Here’s what’s important in the business world this morning:
China: The Treasury Department on Monday refused to label China a “currency manipulator” and said simply that the yuan “remains significantly undervalued” and needs to rise further, Bloomberg reports.
China “has substantially reduced the level of official intervention in exchange markets since the third quarter of 2011,” the Treasury said in a statement Monday.
“This report all but admits China’s currency is being manipulated, but stops short of saying so explicitly,” Senator Charles Schumer (D-NY) said in a statement. “The formal designation matters because there can be no penalties without it. It’s time for the Obama administration to rip off the Band-Aid, and force China to play by the same rules as all other countries.”
China has been criticized for deliberately suppressing the value of its currency, making its products cheaper in foreign markets and costing jobs in the U.S.
Markets: U.S. stock futures are heading lower along with overseas markets as obstacles blocking the way to a compromise on the U.S. budget grow.
Dow Jones industrial futures are down 34 points to 12,828. The broader S&P futures have slid 4.9 points to 1,392.50. Nasdaq futures are down 7.5 points to 2,633.50.
Senate Democrats are divided over whether programs like Medicaid and Medicare should be part of the discussion as far as cutting the nation's debt load. But some argue that if Republicans agree to raise taxes in some areas, Democrats can't take such benefit programs off the table.
In early European trading, Britain's FTSE 100 fell 0.3 percent to 5,785.40 while Germany's DAX lost 0.2 percent to 7,320.92. France's CAC-40 fell 0.3 percent to 3,491.36.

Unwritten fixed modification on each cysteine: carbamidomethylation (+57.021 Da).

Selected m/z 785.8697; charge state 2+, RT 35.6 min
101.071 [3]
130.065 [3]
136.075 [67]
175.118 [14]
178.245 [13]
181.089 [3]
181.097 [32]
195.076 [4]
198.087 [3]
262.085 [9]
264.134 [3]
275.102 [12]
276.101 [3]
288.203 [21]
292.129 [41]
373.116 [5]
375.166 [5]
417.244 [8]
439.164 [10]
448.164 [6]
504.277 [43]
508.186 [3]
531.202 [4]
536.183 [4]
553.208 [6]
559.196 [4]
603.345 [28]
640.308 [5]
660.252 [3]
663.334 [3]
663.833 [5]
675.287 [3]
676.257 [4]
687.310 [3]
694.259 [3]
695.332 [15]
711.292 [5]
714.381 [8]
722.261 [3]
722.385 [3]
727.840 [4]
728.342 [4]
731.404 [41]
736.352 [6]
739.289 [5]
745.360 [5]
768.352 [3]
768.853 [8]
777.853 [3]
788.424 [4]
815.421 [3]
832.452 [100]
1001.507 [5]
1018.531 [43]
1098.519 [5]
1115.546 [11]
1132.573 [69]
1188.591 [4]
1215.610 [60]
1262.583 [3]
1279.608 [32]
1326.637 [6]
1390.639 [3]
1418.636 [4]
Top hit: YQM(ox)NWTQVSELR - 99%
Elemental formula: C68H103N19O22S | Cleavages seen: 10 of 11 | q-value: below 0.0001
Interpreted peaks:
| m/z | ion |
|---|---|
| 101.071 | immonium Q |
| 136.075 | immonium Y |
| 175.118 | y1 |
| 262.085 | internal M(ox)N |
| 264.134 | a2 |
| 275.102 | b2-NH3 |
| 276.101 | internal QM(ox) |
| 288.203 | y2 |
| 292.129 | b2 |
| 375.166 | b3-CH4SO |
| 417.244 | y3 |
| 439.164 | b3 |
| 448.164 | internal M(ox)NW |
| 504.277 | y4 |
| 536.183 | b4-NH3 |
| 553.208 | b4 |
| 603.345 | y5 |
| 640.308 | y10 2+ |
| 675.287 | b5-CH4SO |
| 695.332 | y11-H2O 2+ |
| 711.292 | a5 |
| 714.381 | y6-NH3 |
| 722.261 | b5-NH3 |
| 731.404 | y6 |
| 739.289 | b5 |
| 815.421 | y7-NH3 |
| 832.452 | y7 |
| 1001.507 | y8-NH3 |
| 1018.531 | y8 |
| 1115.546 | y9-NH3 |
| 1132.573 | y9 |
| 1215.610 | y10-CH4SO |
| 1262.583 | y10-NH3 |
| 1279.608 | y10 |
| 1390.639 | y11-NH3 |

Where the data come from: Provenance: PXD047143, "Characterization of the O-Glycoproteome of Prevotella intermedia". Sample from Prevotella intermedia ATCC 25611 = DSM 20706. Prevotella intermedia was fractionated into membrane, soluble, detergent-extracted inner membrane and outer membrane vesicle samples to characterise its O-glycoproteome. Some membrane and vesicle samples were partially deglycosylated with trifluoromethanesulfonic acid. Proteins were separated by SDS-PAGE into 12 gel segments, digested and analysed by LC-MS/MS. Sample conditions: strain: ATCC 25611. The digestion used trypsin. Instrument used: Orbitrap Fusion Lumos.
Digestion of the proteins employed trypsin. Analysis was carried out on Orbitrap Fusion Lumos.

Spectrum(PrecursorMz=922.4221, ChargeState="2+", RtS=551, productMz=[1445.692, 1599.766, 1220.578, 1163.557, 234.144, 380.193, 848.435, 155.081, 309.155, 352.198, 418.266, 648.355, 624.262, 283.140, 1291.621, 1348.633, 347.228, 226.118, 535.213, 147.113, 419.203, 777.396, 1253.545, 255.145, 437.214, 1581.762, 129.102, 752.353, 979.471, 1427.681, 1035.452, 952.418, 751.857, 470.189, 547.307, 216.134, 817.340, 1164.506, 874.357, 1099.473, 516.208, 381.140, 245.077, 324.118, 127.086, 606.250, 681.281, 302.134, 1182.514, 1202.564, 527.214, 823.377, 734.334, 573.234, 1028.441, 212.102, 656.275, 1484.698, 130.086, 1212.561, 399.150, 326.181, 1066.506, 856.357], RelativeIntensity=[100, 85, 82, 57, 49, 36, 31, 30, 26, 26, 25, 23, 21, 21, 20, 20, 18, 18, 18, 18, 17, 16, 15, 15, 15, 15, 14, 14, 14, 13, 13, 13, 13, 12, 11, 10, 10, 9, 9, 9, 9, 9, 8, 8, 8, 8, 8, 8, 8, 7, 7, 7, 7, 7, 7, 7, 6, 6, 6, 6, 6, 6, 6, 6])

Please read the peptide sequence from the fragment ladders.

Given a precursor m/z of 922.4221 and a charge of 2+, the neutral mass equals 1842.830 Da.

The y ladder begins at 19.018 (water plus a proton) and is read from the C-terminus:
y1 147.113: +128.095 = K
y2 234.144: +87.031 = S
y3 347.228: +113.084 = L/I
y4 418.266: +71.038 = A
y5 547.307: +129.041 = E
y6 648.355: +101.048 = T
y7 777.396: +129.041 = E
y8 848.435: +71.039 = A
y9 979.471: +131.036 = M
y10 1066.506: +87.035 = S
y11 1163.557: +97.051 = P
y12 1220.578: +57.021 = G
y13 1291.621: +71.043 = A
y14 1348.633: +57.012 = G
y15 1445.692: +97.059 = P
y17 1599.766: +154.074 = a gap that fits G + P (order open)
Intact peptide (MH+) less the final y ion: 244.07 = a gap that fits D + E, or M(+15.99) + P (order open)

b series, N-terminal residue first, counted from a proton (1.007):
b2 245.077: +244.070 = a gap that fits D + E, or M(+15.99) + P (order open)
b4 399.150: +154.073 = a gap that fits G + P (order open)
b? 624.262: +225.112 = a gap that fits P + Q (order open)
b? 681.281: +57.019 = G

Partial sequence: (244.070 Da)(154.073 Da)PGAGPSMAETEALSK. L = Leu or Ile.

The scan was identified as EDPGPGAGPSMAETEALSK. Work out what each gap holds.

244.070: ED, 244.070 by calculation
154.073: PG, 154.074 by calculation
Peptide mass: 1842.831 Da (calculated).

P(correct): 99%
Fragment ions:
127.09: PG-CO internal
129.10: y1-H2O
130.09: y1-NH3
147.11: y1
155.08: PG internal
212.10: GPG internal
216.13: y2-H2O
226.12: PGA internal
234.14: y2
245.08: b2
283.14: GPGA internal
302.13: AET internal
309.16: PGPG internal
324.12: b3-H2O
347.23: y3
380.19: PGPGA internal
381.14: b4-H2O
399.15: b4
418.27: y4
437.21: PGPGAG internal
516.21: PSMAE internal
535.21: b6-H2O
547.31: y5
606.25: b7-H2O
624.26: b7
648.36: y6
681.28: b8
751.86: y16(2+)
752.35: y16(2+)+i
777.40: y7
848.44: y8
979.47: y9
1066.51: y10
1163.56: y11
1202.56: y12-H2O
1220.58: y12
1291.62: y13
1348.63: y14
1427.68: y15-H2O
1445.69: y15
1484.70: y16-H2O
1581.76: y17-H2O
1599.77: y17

Spain: European Union authorities have approved the payment of €37 billion ($47.96 billion) in bailout loans to four of Spain's struggling banks -- provided each of them cut their loans and investments by 60 percent.
The plan cleared Wednesday by the EU Commission in Brussels will see Bankia getting €18 billion, Catalunya Caixa €9 billion, Novagalicia €5.5 billion and Valencia Bank €4.5 billion.
The €37 billion is part of a €100 billion credit line approved by the other 16 EU countries that use the euro to shore up banks hit by the country's 2008 property market collapse.
Commission Vice President Joaquin Almunia said the aim was to restore the viability of the banks.
The banks are also expected to move €45 billion of their assets to Spain's recently set up bad bank, SAREB, a fund that aims to buy and turn around soured investments.
Costco: Costco plans a special dividend of $7 per share next month in addition to the regular quarterly dividend the wholesale club operator pays shareholders.
The Issaquah, Wash., company said Wednesday that the special dividend will be payable Dec. 18 to shareholders of record Dec. 10. Costco Wholesale Corp.'s regular quarterly dividend of 27.5 cents per share will be paid Nov. 30 to shareholders of record as of Nov. 16.
Costco also said Wednesday that its November revenue climbed nearly 9 percent to $8.15 billion. Revenue from stores open at least a year climbed 6 percent. The increase was 5 percent excluding gains from gasoline price inflation and stronger foreign currencies.
Revenue from stores open at least a year is a key gauge of a retailer's health because it excludes results from stores recently opened or closed.
Costco's shares rose 4.7 percent, or $4.49, to $101 in premarket trading.
Costco runs 618 warehouses in several countries, including 447 in the United States and Puerto Rico.
The Associated Press contributed to this report. This story has been updated.